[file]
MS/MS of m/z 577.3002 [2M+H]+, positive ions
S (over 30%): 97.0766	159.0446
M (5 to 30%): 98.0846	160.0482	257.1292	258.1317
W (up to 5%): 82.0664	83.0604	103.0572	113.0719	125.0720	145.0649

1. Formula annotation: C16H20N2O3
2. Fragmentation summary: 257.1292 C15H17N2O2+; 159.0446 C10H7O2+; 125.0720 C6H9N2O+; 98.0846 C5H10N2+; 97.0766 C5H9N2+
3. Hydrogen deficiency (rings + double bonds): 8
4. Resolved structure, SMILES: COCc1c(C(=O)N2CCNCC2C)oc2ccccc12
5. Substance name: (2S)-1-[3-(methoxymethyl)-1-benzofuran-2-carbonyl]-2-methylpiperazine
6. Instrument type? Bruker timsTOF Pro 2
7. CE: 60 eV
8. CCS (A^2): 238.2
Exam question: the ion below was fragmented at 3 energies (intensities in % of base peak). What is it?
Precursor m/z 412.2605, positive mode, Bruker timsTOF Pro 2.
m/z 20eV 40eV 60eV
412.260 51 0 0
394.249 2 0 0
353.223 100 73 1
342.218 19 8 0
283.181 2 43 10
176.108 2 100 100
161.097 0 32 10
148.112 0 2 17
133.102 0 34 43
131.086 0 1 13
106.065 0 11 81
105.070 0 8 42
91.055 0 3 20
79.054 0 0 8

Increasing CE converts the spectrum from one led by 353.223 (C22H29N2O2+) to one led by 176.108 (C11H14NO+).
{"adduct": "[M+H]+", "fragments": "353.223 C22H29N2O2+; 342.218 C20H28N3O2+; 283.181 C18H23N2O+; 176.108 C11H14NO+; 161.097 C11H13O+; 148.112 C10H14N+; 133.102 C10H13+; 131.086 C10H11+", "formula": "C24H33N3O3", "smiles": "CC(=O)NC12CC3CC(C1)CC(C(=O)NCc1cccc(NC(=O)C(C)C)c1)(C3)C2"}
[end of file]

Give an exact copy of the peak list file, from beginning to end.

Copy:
MS/MS of m/z 577.3002 [2M+H]+, positive ions
S (over 30%): 97.0766	159.0446
M (5 to 30%): 98.0846	160.0482	257.1292	258.1317
W (up to 5%): 82.0664	83.0604	103.0572	113.0719	125.0720	145.0649

1. Formula annotation: C16H20N2O3
2. Fragmentation summary: 257.1292 C15H17N2O2+; 159.0446 C10H7O2+; 125.0720 C6H9N2O+; 98.0846 C5H10N2+; 97.0766 C5H9N2+
3. Hydrogen deficiency (rings + double bonds): 8
4. Resolved structure, SMILES: COCc1c(C(=O)N2CCNCC2C)oc2ccccc12
5. Substance name: (2S)-1-[3-(methoxymethyl)-1-benzofuran-2-carbonyl]-2-methylpiperazine
6. Instrument type? Bruker timsTOF Pro 2
7. CE: 60 eV
8. CCS (A^2): 238.2
Exam question: the ion below was fragmented at 3 energies (intensities in % of base peak). What is it?
Precursor m/z 412.2605, positive mode, Bruker timsTOF Pro 2.
m/z 20eV 40eV 60eV
412.260 51 0 0
394.249 2 0 0
353.223 100 73 1
342.218 19 8 0
283.181 2 43 10
176.108 2 100 100
161.097 0 32 10
148.112 0 2 17
133.102 0 34 43
131.086 0 1 13
106.065 0 11 81
105.070 0 8 42
91.055 0 3 20
79.054 0 0 8

Increasing CE converts the spectrum from one led by 353.223 (C22H29N2O2+) to one led by 176.108 (C11H14NO+).
{"adduct": "[M+H]+", "fragments": "353.223 C22H29N2O2+; 342.218 C20H28N3O2+; 283.181 C18H23N2O+; 176.108 C11H14NO+; 161.097 C11H13O+; 148.112 C10H14N+; 133.102 C10H13+; 131.086 C10H11+", "formula": "C24H33N3O3", "smiles": "CC(=O)NC12CC3CC(C1)CC(C(=O)NCc1cccc(NC(=O)C(C)C)c1)(C3)C2"}